- Co-facilitation of academic and local clinical training
- Development of a Beresford service user group
- Creation of resource materials / room at the Beresford
- Developing links with community projects
- Supporting clients in preparation and through inpatient and community detox
- Attending business meetings / training events at the Beresford
Guidance and recommendations for Service Line Managers and Team Leaders
To use and adapt this successful four stage programme to improve numerous service user engagement and involvement initiatives in your teams.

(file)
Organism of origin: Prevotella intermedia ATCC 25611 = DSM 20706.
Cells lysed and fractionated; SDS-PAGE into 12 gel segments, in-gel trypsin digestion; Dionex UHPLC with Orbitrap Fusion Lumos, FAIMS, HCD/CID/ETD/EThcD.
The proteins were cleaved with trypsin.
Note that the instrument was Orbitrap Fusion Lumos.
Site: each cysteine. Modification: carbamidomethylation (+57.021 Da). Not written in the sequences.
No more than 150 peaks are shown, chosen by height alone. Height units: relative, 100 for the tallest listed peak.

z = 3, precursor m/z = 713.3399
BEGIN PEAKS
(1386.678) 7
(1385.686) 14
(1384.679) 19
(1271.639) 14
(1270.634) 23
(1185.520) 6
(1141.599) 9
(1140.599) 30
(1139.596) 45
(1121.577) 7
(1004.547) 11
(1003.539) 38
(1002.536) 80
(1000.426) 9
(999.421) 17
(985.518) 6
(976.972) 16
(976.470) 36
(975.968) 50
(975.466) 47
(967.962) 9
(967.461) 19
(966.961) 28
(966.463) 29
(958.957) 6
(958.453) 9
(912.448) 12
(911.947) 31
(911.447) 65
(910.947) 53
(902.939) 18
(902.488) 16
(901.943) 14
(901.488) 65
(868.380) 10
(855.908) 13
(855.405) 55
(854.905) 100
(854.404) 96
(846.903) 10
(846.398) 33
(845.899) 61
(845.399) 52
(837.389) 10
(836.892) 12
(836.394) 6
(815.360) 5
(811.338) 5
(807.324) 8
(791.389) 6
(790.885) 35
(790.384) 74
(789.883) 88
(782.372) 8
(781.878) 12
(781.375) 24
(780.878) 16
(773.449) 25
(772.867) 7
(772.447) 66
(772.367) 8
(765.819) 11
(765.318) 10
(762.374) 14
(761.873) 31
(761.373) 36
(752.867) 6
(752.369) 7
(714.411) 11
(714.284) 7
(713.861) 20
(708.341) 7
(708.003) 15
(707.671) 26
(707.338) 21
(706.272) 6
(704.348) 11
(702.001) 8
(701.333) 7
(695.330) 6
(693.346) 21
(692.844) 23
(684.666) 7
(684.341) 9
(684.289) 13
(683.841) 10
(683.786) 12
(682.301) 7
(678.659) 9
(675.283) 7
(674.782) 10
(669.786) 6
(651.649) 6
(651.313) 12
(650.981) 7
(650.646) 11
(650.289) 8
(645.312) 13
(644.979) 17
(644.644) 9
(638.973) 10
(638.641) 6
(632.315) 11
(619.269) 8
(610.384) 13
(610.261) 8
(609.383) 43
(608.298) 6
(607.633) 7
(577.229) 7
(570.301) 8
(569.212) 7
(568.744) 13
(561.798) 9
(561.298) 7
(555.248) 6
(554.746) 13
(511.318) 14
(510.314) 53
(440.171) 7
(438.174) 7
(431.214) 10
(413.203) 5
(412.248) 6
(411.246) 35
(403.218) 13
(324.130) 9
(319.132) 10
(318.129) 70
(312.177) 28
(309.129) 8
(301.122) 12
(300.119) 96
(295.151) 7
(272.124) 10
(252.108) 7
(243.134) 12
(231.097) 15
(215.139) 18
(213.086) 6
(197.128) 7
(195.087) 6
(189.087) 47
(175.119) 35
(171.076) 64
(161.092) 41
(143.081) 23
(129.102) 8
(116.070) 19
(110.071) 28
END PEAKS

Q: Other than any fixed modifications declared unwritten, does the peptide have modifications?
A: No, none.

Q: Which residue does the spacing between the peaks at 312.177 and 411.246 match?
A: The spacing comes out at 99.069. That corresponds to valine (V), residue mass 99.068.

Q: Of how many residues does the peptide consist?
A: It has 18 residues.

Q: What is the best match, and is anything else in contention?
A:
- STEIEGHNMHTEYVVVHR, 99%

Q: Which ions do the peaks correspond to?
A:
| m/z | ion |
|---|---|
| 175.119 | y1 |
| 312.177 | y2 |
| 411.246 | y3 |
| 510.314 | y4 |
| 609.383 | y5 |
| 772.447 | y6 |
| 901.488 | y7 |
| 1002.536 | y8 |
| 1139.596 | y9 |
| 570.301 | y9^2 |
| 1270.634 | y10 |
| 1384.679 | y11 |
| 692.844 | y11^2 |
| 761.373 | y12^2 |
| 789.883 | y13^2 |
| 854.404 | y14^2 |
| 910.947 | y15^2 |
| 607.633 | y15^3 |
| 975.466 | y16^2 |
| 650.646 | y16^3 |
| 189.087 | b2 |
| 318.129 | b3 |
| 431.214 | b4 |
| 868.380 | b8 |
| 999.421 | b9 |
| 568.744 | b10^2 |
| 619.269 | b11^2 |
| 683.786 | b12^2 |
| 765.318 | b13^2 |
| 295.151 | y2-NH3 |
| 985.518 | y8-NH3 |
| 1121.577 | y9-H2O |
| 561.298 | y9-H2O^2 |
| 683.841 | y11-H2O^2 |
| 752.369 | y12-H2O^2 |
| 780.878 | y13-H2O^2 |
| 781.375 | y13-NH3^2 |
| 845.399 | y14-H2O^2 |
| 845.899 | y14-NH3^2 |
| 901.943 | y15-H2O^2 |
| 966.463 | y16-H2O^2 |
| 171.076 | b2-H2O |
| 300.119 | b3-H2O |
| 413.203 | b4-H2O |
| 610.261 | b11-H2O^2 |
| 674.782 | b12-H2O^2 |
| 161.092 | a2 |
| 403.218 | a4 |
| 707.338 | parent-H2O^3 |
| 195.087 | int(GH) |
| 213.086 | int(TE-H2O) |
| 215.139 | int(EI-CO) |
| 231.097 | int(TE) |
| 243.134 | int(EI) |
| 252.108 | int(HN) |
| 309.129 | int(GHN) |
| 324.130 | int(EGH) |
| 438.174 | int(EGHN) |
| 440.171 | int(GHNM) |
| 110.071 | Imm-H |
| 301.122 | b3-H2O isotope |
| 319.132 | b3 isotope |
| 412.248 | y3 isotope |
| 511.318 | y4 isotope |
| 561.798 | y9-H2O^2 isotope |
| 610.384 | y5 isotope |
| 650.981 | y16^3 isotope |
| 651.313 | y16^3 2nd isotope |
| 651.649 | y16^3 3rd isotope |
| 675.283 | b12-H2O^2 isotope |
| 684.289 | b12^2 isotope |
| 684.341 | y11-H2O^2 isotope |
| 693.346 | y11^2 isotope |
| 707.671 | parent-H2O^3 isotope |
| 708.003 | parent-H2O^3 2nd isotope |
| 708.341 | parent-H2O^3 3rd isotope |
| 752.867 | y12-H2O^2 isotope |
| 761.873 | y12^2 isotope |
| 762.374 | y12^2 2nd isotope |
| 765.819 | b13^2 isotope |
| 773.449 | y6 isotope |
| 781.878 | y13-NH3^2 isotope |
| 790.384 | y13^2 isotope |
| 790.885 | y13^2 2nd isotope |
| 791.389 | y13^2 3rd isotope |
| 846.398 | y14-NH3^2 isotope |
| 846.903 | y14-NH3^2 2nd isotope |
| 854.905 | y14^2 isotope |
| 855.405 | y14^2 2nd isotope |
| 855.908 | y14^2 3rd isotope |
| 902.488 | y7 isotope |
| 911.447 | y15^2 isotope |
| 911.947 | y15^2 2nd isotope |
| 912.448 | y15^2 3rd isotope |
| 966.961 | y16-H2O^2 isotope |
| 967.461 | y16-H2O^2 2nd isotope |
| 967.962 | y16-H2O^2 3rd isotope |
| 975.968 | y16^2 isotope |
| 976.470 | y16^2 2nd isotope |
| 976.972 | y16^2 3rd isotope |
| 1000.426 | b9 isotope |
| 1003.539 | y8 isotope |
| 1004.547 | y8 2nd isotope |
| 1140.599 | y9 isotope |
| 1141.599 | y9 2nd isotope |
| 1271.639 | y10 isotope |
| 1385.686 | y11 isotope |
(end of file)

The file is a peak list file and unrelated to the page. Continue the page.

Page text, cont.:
For further information please contact Dr Tim Meynen, Consultant Clinical Psychologist and Greenwich Lead Addictions Psychologist, South London and Maudsley NHS Foundation Trust, Beresford Project,36-42 Hare Street, Woolwich,London,SE18 6LZ, Telephone: 020 3228 1700
Printable version here: Beresford Project Good Practice SLaM
Ten service user focus groups, made up of about 100 participants and led by service user consultants, were facilitated across SLaM in 2011 asking the following questions:
Q1: What art groups do you use or have you used?
Q2: In what ways does being involved in the Arts in SLaM and outside help your recovery?
Q3: What barriers have you experienced to being more fully involved in arts opportunities in SLaM and elsewhere?
Q4: How would you improve the current provision within SLaM?
The project team sought advice from Joe Oliver and his colleagues: Joe consulted Dr Diana Rose, who recommended a content analysis of the data.